Similarly, the WTO panel contended that Article 11.3 does not provide by way of reference, for any de-minimis standards in making the determinations in Sunset Reviews. The Panel noted that Article 5.8 contains rules applicable only to original investigations and not to Reviews under Article 11.3. It concluded that in the absence of cross-references in Article 11 to Article 5.8 and vice versa to indicate that the drafters did not intend to have the obligations of Article 5.8 to apply in equal measure to Sunset Reviews. Therefore, the Panel held that the US Sunset Regulations, which requires that a 0.5 per cent de-minimis standard to apply in Sunset Review, as against 2 per cent de-minimis standard in an original investigation, not to be an inconsistent practice.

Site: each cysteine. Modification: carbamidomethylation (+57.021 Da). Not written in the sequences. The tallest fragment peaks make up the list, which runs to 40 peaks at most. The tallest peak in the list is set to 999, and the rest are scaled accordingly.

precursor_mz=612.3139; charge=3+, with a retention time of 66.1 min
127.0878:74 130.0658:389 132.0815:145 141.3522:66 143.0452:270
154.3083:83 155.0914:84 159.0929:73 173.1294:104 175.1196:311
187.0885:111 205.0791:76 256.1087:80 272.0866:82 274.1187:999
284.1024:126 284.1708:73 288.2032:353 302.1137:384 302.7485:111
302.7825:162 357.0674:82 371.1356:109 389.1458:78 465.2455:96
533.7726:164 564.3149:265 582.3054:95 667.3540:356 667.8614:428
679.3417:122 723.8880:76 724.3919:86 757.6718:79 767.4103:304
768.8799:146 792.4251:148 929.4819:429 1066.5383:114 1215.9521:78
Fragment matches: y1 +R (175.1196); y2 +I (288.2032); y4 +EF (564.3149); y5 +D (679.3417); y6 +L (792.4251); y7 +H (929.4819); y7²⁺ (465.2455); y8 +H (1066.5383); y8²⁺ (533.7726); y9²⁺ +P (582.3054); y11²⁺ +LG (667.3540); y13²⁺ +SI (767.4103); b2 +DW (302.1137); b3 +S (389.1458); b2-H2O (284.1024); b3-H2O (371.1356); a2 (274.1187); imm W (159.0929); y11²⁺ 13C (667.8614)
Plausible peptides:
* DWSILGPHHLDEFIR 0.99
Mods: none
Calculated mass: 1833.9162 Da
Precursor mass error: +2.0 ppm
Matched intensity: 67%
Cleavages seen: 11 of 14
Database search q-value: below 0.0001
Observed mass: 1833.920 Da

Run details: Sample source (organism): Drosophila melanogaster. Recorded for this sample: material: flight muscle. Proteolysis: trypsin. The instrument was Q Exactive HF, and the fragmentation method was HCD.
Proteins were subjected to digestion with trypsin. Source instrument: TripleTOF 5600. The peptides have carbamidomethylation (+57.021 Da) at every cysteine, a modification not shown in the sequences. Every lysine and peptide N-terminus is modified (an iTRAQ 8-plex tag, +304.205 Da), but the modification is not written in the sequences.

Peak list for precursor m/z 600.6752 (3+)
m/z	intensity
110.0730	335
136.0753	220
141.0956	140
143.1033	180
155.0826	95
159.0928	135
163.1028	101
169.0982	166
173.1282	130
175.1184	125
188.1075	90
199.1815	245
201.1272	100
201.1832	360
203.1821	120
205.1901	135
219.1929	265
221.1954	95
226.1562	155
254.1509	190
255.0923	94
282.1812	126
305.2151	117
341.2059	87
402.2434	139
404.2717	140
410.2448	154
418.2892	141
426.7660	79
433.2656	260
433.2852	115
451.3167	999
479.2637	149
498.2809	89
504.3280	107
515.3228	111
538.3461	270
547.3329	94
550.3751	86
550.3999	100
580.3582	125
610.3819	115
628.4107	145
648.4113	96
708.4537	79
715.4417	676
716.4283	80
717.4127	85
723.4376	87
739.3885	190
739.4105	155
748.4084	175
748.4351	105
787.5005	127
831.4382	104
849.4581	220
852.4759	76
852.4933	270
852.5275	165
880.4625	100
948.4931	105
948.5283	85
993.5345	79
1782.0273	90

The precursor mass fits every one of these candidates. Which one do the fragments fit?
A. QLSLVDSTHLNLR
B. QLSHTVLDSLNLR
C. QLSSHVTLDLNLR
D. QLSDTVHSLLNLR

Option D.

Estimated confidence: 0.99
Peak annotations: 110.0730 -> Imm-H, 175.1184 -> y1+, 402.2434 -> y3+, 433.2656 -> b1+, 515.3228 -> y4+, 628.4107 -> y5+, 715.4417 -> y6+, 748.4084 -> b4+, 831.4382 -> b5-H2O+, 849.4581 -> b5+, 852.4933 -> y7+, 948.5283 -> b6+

The Panel also observed: "We believe it is appropriate to point out that original investigations and sunset reviews are distinct processes with different purposes, and that the text of the anti-dumping Agreement distinguishes between investigations and reviews". It noted that the determination to be made in a Sunset Review to be different in certain fundamental respects from the nature of the determination to be made in an original investigation.
It noted that in a Sunset Review the authorities are called upon to merely focus their inquiry on the "likelihood of continuation or recurrence" of dumping and injury in the event the measure were no longer imposed. In contrast, in an original investigation, the authorities should investigate the existence of dumping, injury and causal link between the two so as to impose anti-dumping measures. Having highlighted the fundamental qualitative differences in the these two processes, the Panel also noted "that it would not be surprising to us that the textual obligations pertaining to each of the two processes may differ." The Appellate body of the WTO, in the US also reached an identical conclusion regarding the relationship between Reviews and original investigation within the Subsidy and Countervailing Measures.